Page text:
Artist Richard Deacon writes about his collaborations with architect Eric Parry, including a design for the Millennium Bridge and the colourful ceramic facade on London’s Piccadilly
Architects and artists are different but can have similar concerns about craftsmanship, materials and visual weight; and both architecture and art exist in the real world. There is no reason why we should get along, although it’s nice when we do – successful collaborations between the two disciplines are rather wonderful, but too often artists are invited along as decorators. I happen to think that people started making highly sophisticated sculpture long before they began making sophisticated buildings, and that the terms of the relationship between building and sculpture are changeable. If a building is an object, the contained or juxtaposed sculpture is its subject. What would it be like if it were the other way round? – the Statue of Liberty is perhaps a case in point. What is more interesting in the relationship, especially if the artwork is incorporated into the fabric of the building itself, is the sense that the combination has to work as a whole; the architectural elements and the artwork have to come together so that one could not exist without the other.
My collaboration with Eric Parry started in 1996, when we were put together as a team for the Millennium Bridge commission. Neither of us can remember who paired us up (it was a requirement that architects teamed up with artists in preparing their submissions). However it happened, it was an inspired choice and, as demonstrated by the bridge model at our recent exhibition, Bridge, Bangle & Cornice, we had a very good idea! In fact Eric and I had both been at the Royal College of Art in the mid-’70s – he in Environmental Design and myself in Environmental Media, on the seventh floor of the Darwin Building, to the right and left of the elevator banks, so it is highly likely that at some time or other we shared the same lift. There is considerable symbiosis between Eric’s interests and my own – including structure, materials and methods, but also history and context. In our proposal for the Millennium Bridge it was this shared interest in structure that drove the project forward.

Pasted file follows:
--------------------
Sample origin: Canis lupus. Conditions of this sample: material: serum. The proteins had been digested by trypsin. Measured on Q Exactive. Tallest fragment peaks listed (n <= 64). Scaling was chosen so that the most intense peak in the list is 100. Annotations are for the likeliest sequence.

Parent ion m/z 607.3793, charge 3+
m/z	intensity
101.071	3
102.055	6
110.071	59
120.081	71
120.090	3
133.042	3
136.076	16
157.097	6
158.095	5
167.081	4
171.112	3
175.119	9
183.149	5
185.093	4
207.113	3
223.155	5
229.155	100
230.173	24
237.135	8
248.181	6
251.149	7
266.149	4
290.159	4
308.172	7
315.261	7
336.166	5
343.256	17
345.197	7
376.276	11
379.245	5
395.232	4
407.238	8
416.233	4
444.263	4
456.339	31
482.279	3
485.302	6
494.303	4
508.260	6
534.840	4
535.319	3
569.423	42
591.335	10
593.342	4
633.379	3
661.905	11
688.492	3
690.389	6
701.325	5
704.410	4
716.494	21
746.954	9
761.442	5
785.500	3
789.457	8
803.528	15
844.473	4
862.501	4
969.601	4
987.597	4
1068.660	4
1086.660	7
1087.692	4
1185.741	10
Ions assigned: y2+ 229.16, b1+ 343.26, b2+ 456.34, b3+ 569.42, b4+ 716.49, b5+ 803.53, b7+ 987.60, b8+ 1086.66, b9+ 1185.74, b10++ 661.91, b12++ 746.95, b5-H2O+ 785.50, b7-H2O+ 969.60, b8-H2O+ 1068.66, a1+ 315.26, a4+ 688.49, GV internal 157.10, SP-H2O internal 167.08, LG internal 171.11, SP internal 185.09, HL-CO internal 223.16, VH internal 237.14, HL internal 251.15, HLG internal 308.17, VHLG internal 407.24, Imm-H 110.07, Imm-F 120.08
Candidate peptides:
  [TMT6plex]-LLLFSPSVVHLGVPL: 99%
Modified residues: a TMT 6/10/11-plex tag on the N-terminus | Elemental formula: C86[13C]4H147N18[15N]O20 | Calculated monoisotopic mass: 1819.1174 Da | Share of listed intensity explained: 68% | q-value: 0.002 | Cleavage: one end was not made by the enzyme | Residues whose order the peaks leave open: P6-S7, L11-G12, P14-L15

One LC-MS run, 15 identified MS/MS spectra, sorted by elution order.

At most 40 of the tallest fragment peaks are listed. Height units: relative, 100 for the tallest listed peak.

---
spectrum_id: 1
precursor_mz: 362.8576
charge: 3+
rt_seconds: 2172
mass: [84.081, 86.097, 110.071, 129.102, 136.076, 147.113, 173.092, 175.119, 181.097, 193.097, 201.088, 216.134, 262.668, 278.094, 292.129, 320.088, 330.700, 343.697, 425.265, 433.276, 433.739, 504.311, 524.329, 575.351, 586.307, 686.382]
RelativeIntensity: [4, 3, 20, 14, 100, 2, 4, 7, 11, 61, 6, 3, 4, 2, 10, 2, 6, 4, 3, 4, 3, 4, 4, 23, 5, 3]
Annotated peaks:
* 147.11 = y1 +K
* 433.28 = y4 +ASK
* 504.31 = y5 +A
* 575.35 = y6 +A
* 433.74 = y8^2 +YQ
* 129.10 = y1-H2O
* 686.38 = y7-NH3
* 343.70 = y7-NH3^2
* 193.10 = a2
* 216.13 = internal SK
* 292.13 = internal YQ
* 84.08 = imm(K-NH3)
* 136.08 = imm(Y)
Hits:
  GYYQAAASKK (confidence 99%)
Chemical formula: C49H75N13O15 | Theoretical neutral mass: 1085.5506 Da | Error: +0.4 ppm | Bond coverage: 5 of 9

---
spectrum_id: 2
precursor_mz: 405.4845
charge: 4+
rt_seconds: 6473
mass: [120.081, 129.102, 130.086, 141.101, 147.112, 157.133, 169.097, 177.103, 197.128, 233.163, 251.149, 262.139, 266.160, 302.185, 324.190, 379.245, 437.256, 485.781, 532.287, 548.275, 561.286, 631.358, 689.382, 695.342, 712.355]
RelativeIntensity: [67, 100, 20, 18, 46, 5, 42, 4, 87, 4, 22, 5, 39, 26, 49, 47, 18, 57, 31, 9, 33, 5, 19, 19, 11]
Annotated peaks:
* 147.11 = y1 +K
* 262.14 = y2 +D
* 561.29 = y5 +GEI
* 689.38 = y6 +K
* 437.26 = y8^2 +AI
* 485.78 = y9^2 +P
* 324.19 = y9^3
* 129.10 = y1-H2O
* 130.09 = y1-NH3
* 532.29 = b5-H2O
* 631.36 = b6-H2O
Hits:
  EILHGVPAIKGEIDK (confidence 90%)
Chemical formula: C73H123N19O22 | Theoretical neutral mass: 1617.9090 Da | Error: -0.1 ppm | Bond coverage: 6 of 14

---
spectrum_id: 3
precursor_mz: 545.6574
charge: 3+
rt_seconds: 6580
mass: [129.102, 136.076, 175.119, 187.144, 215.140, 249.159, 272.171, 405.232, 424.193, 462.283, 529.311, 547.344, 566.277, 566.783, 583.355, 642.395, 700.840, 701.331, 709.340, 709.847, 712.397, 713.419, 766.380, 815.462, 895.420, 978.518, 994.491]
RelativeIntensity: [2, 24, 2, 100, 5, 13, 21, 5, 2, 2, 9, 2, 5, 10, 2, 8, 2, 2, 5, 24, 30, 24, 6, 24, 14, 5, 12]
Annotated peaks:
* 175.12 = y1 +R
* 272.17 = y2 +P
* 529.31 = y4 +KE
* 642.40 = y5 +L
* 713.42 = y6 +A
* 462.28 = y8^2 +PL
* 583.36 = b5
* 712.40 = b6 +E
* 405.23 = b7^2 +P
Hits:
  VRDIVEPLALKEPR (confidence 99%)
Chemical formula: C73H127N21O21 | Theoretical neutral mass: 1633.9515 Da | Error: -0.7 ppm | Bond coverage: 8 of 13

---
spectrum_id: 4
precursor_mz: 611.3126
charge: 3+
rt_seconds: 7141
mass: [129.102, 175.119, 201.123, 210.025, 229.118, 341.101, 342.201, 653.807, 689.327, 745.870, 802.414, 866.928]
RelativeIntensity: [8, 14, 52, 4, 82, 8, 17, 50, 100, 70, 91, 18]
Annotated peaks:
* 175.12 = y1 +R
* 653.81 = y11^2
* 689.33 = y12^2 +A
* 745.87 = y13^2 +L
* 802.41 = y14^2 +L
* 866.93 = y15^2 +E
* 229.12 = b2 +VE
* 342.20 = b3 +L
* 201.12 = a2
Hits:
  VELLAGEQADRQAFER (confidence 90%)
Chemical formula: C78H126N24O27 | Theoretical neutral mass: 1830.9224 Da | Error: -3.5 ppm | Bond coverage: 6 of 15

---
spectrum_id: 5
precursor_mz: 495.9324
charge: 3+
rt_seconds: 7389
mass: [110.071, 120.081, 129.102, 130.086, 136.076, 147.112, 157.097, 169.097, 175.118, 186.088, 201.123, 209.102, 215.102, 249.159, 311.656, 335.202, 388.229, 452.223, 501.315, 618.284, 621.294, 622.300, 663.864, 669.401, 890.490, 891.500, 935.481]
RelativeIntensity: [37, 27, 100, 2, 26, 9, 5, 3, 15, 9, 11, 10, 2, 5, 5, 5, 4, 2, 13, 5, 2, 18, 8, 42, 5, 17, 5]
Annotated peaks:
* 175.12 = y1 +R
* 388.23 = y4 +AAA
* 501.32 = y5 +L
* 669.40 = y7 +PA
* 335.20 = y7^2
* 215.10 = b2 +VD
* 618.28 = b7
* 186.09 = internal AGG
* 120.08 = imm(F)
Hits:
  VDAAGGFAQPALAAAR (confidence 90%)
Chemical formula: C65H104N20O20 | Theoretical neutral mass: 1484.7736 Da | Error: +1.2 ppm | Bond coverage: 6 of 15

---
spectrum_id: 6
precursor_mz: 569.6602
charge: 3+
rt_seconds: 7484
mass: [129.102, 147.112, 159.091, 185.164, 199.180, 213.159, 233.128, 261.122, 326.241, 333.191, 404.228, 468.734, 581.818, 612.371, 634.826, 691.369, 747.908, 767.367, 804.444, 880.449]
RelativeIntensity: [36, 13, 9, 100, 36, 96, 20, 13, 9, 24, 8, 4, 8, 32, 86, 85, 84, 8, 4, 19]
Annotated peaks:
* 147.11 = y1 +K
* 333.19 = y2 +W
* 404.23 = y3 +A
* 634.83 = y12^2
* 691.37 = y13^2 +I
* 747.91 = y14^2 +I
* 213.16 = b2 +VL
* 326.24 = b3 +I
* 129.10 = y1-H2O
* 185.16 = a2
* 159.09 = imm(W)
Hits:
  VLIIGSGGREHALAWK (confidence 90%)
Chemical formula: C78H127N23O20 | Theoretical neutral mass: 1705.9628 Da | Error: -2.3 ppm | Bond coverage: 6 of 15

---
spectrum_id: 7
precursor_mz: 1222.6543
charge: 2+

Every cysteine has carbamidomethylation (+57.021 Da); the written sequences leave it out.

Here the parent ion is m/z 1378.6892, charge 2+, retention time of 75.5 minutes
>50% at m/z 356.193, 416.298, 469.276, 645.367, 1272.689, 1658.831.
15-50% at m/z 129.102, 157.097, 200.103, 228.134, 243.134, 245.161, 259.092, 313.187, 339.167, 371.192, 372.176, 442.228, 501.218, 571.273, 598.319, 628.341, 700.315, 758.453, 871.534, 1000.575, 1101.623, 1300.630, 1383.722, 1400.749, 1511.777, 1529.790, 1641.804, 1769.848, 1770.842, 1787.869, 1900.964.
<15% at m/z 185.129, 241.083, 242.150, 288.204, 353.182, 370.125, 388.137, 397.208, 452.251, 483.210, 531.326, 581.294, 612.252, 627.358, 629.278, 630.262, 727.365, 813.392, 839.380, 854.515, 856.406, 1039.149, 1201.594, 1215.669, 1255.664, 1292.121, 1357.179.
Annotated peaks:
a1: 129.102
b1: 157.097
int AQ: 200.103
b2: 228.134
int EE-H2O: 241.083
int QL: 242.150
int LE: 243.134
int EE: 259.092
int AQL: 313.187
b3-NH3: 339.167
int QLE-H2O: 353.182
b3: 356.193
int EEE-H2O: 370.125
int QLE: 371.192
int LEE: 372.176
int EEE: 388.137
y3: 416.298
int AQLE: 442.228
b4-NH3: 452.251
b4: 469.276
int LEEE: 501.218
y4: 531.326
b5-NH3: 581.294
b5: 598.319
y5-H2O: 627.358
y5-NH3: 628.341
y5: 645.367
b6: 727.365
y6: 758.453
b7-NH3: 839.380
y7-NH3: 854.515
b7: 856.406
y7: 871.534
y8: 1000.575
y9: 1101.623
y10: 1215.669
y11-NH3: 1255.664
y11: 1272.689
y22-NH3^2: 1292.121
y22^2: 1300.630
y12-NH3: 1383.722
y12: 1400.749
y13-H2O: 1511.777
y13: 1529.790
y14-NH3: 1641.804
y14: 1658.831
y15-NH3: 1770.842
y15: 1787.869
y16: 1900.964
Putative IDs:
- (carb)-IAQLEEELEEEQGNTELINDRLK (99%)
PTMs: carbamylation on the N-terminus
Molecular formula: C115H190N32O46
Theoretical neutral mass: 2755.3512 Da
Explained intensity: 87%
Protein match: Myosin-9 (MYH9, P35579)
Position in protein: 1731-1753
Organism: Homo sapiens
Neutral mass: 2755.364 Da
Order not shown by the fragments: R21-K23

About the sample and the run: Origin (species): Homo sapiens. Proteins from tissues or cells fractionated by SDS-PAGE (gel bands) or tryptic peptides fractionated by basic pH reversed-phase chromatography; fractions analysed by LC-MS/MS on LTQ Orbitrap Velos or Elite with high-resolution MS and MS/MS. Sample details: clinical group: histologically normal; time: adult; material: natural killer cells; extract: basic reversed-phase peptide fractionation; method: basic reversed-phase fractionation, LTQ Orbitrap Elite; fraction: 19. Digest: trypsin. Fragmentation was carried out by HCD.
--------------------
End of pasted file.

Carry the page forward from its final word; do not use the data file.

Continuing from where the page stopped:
Despite not winning that commission, there was a sense of unfinished business, that there could be a project we could do together. In 2000 Eric invited me to contribute to the office building he was designing at 30 Finsbury Square. What fired my imagination was his radical persistence in making a modern building in stone. He also paid me the compliment of having engineered a suitable location for the artwork on the facade. Although the building was built, the sculptural intervention did not happen. Nevertheless, that sense of there being a possibility of working together had been reinforced.
A joint project was finally realised at One Eagle Place, the office and retail building on London’s Piccadilly (see AJ 04.07.13). The main attraction for me was the use of faience for one of the facades, with the implication that it would be practical to consider ceramic in building – and not just surfacing – the 39 blocks forming the cornice.